Dementia, also known as senility, is a broad category of brain diseases that cause a long term, usually gradual decrease in the ability to think and remember, affecting a person’s daily functioning. Other common symptoms include emotional problems, difficulties with language and a decrease in motivation. A person’s consciousness is not believed to be affected. For the diagnosis to be present there must be a change from a person’s usual mental functioning and a greater decline than one would expect due to aging.
About 10% of people develop the disease at some point in their lives, with an increased incidence as an individual ages. As far as prevalence, about 3% of all people between the ages of 65–74 have dementia, 19% between ages 75 and 84 and nearly half of those over 85 years of age.
Studies examining the effect of low vitamin D levels on the onset of dementia are important, because 50% of the elderly have 25(OH)D levels less than 20 ng/ml and that increases to 70% – 90% among those with dementia.
Moreover, epidemiological evidence indicates that low 25(OH)D levels are associated with an increased risk of the onset of dementia. For example, in the Cardiovascular Health Study, low 25(OH)D was associated with hazard ratios for incident Alzheimer’s disease (AD) and all-cause dementia of more than two, meaning your risk of getting dementia was double if you were vitamin D deficient.
Evidence also shows that the risk for developing dementia is proportional to baseline vitamin D levels. Consistent with increased dementia risk, levels are also inversely associated with cognitive performance. This means that the lower your 25(OH)D level, the worse your brain functions.
Recently, Dr. Joshua Miller of Rutgers University and colleagues at UC Davis followed 382 subjects, for an average of 5 years after measuring the participants 25(OH)D levels and neuropsychological ability.
Miller JW, Harvey DJ, Beckett LA, Green R, Farias ST, Reed BR, Olichney JM, Mungas DM, DeCarli C. Vitamin D Status and Rates of Cognitive Decline in a Multiethnic Cohort of Older Adults. JAMA Neurol. 2015 Sep 14. doi: 10.1001/jamaneurol.2015.2115.
They associated baseline 25(OH)D levels to repeated neuropsychological tests of episodic memory, semantic memory, visuospatial ability and executive function.
Baseline 25(OH)D levels were around 19 ng/ml. The researchers found 70% of both African Americans and Hispanics had 25(OH)D levels < 20 ng/ml.
At baseline, a cross sectional analysis found all four functions were more impaired in those with 25(OH)D levels < 20 ng/ml compared to those ≥ 20 ng/ml, but only associations with episodic memory (P < .001) and executive function (P=.008) were statistically significant.
The authors found significant differences in the course of cognitive performance in association with 25(OH)D (whether treated as a continuous or categorical variable). Moreover, the rate of cognitive decline associated with 25(OH)D < 20 ng/ml was greatest for the 2 cognitive domains most strongly associated with Alzheimer’s Disease. This preventative effect of vitamin D was still present when participants with dementia were removed from the analysis.
The magnitude of the effect of vitamin D deficiency on brain function was considerable. For example, cognitive ability of individuals with low 25(OH)D declined 3 times greater than that of healthy subjects with 25(OH)D above 20 ng/ml.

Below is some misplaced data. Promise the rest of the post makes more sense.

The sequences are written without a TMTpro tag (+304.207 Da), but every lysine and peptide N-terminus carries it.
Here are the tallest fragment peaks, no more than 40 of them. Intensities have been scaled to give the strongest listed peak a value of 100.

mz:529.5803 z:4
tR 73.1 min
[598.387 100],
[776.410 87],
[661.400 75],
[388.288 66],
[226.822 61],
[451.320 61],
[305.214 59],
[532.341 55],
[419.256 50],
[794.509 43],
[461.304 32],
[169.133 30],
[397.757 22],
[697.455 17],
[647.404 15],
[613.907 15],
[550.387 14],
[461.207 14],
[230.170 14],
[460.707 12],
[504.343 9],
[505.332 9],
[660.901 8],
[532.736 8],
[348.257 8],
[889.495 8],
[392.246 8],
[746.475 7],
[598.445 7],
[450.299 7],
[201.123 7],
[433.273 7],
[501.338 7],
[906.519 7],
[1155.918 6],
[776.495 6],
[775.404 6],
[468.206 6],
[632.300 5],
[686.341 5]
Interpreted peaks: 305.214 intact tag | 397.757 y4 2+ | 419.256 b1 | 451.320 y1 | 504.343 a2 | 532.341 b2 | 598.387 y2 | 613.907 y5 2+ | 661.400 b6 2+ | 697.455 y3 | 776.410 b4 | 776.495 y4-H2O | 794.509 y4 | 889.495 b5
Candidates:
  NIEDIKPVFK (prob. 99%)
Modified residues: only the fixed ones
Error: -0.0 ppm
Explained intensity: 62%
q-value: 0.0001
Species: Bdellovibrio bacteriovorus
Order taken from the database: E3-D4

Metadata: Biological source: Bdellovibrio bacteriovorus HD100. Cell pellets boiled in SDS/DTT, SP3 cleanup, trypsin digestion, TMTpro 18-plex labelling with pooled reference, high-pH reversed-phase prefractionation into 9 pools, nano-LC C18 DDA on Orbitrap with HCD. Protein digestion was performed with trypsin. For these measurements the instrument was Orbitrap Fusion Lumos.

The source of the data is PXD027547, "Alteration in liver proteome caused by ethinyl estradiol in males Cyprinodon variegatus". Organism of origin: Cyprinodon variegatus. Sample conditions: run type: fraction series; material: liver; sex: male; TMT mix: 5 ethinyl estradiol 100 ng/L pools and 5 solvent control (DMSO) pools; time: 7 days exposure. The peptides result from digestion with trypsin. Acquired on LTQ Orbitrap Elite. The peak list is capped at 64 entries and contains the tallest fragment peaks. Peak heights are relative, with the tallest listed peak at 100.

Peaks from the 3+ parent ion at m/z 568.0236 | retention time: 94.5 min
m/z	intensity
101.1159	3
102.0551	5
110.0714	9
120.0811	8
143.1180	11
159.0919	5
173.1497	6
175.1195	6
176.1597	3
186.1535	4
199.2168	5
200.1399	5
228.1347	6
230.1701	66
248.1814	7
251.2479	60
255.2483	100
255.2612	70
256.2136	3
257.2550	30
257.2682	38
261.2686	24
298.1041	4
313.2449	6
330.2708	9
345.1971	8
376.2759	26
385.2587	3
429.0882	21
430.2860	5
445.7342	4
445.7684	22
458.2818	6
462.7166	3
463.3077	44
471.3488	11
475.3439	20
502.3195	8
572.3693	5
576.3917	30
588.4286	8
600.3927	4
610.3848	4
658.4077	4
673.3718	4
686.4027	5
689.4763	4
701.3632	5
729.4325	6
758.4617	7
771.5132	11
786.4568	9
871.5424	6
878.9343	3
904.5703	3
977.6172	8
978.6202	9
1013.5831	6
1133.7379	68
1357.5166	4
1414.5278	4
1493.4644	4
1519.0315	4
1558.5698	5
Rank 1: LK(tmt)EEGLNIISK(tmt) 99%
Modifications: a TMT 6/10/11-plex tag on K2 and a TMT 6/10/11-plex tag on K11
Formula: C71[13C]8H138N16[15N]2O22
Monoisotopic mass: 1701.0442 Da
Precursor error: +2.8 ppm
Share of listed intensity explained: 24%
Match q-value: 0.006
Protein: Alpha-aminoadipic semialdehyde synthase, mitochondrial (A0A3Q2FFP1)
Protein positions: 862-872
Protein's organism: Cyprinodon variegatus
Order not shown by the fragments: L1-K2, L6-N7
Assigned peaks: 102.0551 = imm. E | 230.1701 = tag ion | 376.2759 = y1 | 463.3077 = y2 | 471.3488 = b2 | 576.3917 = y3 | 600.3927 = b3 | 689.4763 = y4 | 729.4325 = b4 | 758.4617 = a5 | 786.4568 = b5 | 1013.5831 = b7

The authors concluded:
“Our data support the common occurrence of VitD insufficiency among older individuals. In addition, these data show that African American and Hispanic individuals are more likely to have VitD insufficiency or deficiency. Independent of race or ethnicity, baseline cognitive ability, and a host of other risk factors, vitamin D insufficiency was associated with significantly faster declines in both episodic memory and executive function performance, which may correspond to elevated risk for incident AD dementia. Given that vitamin D insufficiency is medically correctable, well-designed clinical trials that emphasize enrollment of individuals of nonwhite race/ethnicity with hypovitaminosis D could be useful for testing the effect of vitamin D replacement on dementia prevention.”
The authors made no recommendation as to what aging people should do while we await randomized controlled trials (RCT). It is quite likely that a useful RCT will never be conducted, as it is unethical to identify a vitamin D deficient placebo group and not treat them.
The authors did not have enough subjects with 25(OH)D > 30 ng/ml to see if it was even more protective of brain function than levels above 20 ng/ml. Interestingly, they had 5 subjects with 25(OH)D above 50 ng/ml, which they excluded from the study. Three of those five were cognitively normal, one had mild dementia and the other severe dementia
Also, although it is not intuitively obvious, remember that serum 25(OH)D is also a marker of sun exposure, meaning there might be beneficial effects of sunlight above and beyond vitamin D. Furthermore, this study does not mean you will not get dementia if you have optimal vitamin D levels (whatever that optimal level is), it only means your risk is lower if your vitamin D level is ideal.
We stick with our long-standing recommendations: obtain natural vitamin D levels of around 40 – 80 ng/ml. The best way to do this is safe, sensible sun bathing whenever possible (when your shadow is shorter than you are) and supplementing with 5,000 IU/day of vitamin D3 on the days you can’t sunbathe.